A Picture's Worth a Thousand Words

How many times have you watched your child choose a book and then pore over the illustrations? When you look at a children's book, the illustrations can make the story come magically alive. The photographs, drawings, and paintings stimulate children's imaginations and get them thinking about the story in new ways.

Children often enjoy studying the pictures and illustrations in books even before they can read. This activity isn't just entertaining — it is an important step in a child's literacy development. Looking at the pictures of a book prepares a child to become a reader by:

  • helping him to understand the basic structure of books and stories
  • encouraging him to use his imagination
  • allowing him develop oral language skills
  • giving him the opportunity to make up stories with you.

For some suggestions on how to use picture books to engage your child when reading together, take a look at the activities below.

Using wordless picture books can help improve children's language skills and spark their imaginations.

What You Need

What to Do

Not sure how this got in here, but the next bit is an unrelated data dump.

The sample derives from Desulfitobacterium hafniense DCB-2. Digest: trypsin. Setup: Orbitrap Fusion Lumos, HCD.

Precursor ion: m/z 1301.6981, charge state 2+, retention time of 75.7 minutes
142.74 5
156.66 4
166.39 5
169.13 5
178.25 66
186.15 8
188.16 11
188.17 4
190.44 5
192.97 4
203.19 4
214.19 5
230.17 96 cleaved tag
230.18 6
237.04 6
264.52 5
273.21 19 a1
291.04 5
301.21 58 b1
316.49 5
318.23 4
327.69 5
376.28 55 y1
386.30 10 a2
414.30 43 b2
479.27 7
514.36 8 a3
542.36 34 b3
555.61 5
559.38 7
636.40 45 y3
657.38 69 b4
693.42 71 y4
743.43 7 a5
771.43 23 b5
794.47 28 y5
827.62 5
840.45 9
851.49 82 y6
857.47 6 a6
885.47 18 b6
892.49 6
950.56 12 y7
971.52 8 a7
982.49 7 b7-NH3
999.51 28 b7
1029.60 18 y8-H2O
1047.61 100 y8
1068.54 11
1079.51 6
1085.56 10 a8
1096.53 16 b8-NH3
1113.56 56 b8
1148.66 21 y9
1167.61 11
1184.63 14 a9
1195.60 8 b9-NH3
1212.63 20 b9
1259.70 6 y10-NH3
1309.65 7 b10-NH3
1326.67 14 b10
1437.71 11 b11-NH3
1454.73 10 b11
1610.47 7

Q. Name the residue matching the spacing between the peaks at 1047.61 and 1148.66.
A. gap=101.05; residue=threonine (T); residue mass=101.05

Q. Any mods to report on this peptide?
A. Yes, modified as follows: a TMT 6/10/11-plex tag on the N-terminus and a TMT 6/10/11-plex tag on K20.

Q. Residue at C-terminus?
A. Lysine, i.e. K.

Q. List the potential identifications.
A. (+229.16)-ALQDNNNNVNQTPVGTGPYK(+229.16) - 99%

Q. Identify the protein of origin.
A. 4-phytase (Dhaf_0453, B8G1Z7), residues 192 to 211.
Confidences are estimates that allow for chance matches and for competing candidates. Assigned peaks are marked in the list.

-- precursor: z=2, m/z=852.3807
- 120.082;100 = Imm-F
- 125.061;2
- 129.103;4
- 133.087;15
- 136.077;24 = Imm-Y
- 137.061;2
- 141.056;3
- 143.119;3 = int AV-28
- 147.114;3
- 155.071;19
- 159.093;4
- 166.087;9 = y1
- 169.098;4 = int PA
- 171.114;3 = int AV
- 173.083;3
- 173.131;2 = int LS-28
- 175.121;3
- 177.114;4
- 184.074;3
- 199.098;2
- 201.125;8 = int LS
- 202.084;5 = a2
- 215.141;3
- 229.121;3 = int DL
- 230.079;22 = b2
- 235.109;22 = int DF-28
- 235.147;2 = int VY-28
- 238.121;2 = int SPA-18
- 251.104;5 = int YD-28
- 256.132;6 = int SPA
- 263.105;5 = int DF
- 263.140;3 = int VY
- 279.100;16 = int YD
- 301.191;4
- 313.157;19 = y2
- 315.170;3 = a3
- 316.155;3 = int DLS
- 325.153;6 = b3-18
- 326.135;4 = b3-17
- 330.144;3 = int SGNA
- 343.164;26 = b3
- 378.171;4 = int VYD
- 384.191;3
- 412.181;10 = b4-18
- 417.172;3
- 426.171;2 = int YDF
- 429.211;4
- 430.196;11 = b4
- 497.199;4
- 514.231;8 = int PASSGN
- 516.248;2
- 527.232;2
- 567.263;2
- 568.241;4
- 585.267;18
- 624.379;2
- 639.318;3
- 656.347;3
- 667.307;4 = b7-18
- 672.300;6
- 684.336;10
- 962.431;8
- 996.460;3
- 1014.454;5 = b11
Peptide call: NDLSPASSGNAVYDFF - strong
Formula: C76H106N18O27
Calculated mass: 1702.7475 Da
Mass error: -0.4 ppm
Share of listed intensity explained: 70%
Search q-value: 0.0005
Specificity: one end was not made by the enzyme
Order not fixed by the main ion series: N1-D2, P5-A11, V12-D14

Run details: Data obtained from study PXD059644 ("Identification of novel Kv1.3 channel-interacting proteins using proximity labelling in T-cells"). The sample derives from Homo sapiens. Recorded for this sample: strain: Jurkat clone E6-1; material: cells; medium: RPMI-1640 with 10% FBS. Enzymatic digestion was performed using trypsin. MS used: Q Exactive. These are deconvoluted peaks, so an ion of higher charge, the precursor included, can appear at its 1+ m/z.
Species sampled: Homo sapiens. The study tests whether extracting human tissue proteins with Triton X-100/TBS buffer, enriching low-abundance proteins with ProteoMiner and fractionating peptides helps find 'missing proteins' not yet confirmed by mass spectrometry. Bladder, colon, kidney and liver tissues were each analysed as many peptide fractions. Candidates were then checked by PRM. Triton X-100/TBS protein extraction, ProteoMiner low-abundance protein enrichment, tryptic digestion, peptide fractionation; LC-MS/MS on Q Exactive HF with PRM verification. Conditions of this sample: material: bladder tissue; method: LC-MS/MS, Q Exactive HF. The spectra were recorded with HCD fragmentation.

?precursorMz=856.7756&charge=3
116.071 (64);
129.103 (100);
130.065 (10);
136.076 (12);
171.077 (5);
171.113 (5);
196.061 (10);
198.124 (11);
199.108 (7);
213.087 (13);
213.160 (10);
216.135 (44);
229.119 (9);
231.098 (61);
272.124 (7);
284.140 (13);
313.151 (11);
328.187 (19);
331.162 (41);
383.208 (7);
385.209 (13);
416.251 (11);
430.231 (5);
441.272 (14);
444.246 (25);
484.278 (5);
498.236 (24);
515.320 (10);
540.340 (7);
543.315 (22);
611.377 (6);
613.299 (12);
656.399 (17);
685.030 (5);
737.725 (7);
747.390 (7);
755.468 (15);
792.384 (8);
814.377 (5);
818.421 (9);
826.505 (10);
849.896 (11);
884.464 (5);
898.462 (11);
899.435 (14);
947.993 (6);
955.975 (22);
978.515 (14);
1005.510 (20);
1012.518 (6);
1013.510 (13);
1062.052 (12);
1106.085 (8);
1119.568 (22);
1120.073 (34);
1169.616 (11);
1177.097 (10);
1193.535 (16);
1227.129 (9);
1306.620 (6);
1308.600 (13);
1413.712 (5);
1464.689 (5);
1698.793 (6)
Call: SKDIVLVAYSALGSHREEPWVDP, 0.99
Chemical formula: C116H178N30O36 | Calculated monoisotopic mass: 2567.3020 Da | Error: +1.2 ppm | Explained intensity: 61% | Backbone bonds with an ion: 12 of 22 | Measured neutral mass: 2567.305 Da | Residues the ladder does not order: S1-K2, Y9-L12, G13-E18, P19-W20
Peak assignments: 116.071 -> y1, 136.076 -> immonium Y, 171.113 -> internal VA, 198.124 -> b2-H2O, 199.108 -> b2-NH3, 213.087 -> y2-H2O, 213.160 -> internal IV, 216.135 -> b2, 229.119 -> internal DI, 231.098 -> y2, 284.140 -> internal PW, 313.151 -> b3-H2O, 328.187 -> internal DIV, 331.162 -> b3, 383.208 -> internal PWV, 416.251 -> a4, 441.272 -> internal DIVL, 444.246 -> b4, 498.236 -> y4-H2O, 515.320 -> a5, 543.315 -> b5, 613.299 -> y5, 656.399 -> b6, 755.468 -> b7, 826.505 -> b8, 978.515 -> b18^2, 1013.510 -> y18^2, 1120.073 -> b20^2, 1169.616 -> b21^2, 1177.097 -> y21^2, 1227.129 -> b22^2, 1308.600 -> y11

The first activities in the list below work well with younger children. As your child grows older, the later activities let him do more. But keep doing the first ones as long as he enjoys them.

  • Look through the whole picture book with your child.
  • Ask him what he thinks the story is about.
  • Tell the story together by talking about each page as each of you sees it, and asking your child what he thinks is happening in the story.
  • Ask your child to identify objects, animals, or people on each page.
  • Talk with him about the pictures, and ask him if he thinks that they are like real life.
  • Have your child tell another child or family member a story using a wordless picture book. Doing this will make him feel like a "reader" and will encourage him to continue learning to read.
  • Have your child create his own picture book with his drawings or pictures that you help him cut from magazines.

The next time you are at the library, look for some wordless books and give these activities a try. You will see how much fun you can have while preparing your child to become a successful reader!

References

This article is adapted from Helping Your Child Become a Reader, published by the U.S. Department of Education in 2005.

Reprints

You are welcome to print copies or republish materials for non-commercial use as long as credit is given to Colorín Colorado and the author(s). For commercial use, please contact info@colorincolorado.org.

Share My Lesson. For teachers, by teachers.

National Education Association. How Educators Can Advocate for English Language Learners.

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